When prompted, it is advisable to clear the mac address table on the data switch(es). This step can be skipped if the operating systems have just been installed on the cluster nodes and the mac address timeout on the switches is short enough to insure that no mac addresses remain for the data switch ports connected to cluster nodes. If in doubt, check the acquired mac address file (see below) to insure that each data port for your cluster has only a single mac address entry.:
$ pup post-deploy
When prompted, write each switch MAC address table to file in ‘power-up/passive’. The files should be named to match the unique label values set in the ‘config.yml’ ‘switches:’ dictionary. For example, take the following data switch definitions:
switches: : : data: - label: passive1 class: cisco userid: admin password: passw0rd : : - label: passive2 class: cisco userid: admin password: passw0rd : : - label: passive3 class: cisco userid: admin password: passw0rd
- The user would need to write three files:
If the user has ssh access to the switch management interface writing the MAC address table to file can easily be accomplished by redirecting stdout. Here is an example of the syntax for a Mellanox SX1400 / SX1710:
$ ssh <data_switch_user>@<data_switch_ip> \ 'cli en "conf t" "show mac-address-table"' > ~/power-up/passive/passive1
For a Cisco NX-OS based switch:
$ ssh <data_switch_user>@<data_switch_ip> \ 'conf t ; show mac address-table' > ~/power-up/passive/passive1
Note that this command would need to be run for each individual data switch, writing to a separate file for each. It is recommended to verify each file has a complete table for the appropriate interface configuration and only one mac address entry per interface.
See MAC address table file formatting rules below.
MAC Address Table Formatting Rules
Each file must be formatted according to the following rules:
- MAC addresses and ports are listed in a tabular format.
- Columns can be in any order
- Additional columns (e.g. vlan) are OK as long as a header is provided.
- If a header is provided and it includes the strings “mac address” and “port” (case insensitive) it will be used to identify column positions. Column headers must be delimited by at least two spaces. Single spaces will be considered a continuation of a single column header (e.g. “mac address” is one column, but “mac address vlan” would be two).
- If a header is provided, it must include a separator row consisting of dashes ‘-‘ to delineate columns. One or more spaces or plus symbols ‘+’ are to be used to separate columns.
- If a header is not provided then only MAC address and Port columns are allowed.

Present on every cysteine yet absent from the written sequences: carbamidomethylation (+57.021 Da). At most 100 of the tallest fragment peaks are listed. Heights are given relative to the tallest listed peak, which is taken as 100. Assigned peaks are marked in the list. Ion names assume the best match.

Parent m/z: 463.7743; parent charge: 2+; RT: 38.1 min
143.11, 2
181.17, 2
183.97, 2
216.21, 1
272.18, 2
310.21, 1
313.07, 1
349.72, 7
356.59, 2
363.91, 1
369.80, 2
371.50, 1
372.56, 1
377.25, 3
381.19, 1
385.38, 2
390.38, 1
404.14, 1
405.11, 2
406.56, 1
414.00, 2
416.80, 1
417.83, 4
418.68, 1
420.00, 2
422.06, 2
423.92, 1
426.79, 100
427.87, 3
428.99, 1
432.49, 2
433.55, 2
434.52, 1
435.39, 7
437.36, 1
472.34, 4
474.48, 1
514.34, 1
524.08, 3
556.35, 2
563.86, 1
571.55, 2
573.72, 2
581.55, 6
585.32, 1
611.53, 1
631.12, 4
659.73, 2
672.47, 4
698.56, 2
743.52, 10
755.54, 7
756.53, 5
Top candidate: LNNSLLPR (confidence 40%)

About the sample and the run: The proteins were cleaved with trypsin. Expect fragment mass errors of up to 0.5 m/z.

- MAC addresses are written as (case-insensitive):
- Six pairs of hex digits delimited by colons (:) [e.g. 01:23:45:67:89:ab]
- Six pairs of hex digits delimited by hyphens (-) [e.g. 01-23-45-67-89-ab]
- Three quads of hex digits delimited by periods (.) [e.g. 0123.4567.89ab]
- Ports are written either as:
- An integer
- A string starting with ‘Eth1/’ followed by one or more numeric digits without white space. (e.g. “Eth1/25” will be saved as “25”)
- A string starting with ‘Eth’ and containing multiple numbers separated by “/”. The ‘Eth’ portion of the string will be removed) removed. (e.g. “Eth100/1/5” will be saved as “100/1/5”).
Cisco, Lenovo and Mellanox switches currently supported by POWER-Up follow these rules. An example of a user generated “generic” file would be:
mac address Port ----------------- ---- 0c:c4:7a:20:0d:22 38 0c:c4:7a:76:b0:9b 19 0c:c4:7a:76:b1:16 9 0c:c4:7a:76:c8:ec 37 40:f2:e9:23:82:ba 18 40:f2:e9:23:82:be 17 40:f2:e9:24:96:5a 22 40:f2:e9:24:96:5e 21 5c:f3:fc:31:05:f0 13 5c:f3:fc:31:06:2a 12 5c:f3:fc:31:06:2c 11 5c:f3:fc:31:06:ea 16 5c:f3:fc:31:06:ec 15 6c:ae:8b:69:22:24 2 70:e2:84:14:02:92 5 70:e2:84:14:0f:57 1
7.3. SSH Keys¶
The OpenPOWER POWER-Up Software will generate a passphrase-less SSH key pair which is distributed to each node in the cluster in the /root/.ssh directory. The public key is written to the authorized_keys file in the /root/.ssh directory and also to the /home/userid-default/.ssh directory. This key pair can be used for gaining passwordless root login to the cluster nodes or passwordless access to the userid-default. On the deployer node, the key pair is written to the ~/.ssh directory as gen and gen.pub. To login to one of the cluster nodes as root from the deployer node:
ssh -i ~/.ssh/gen email@example.com
As root, you can log into any node in the cluster from any other node in the cluster as:
Where a.b.c.d is the IP address of the port used for pxe install. These addresses are stored under the key name ipv4-pxe in the inventory file. The inventory file is stored on every node in the cluster at /var/oprc/inventory.yml. The inventory file is also stored on the deployer in the deployer container in the /opt/power-up directory. A symbolic link to this inventory file is created in the ~/power-up directory as ‘inventorynn.yml’, where nn is the number of the pxe vlan.
Note that you can also log into any node in the cluster using the credentials specified in the config.yml file (key names userid-default and password-default)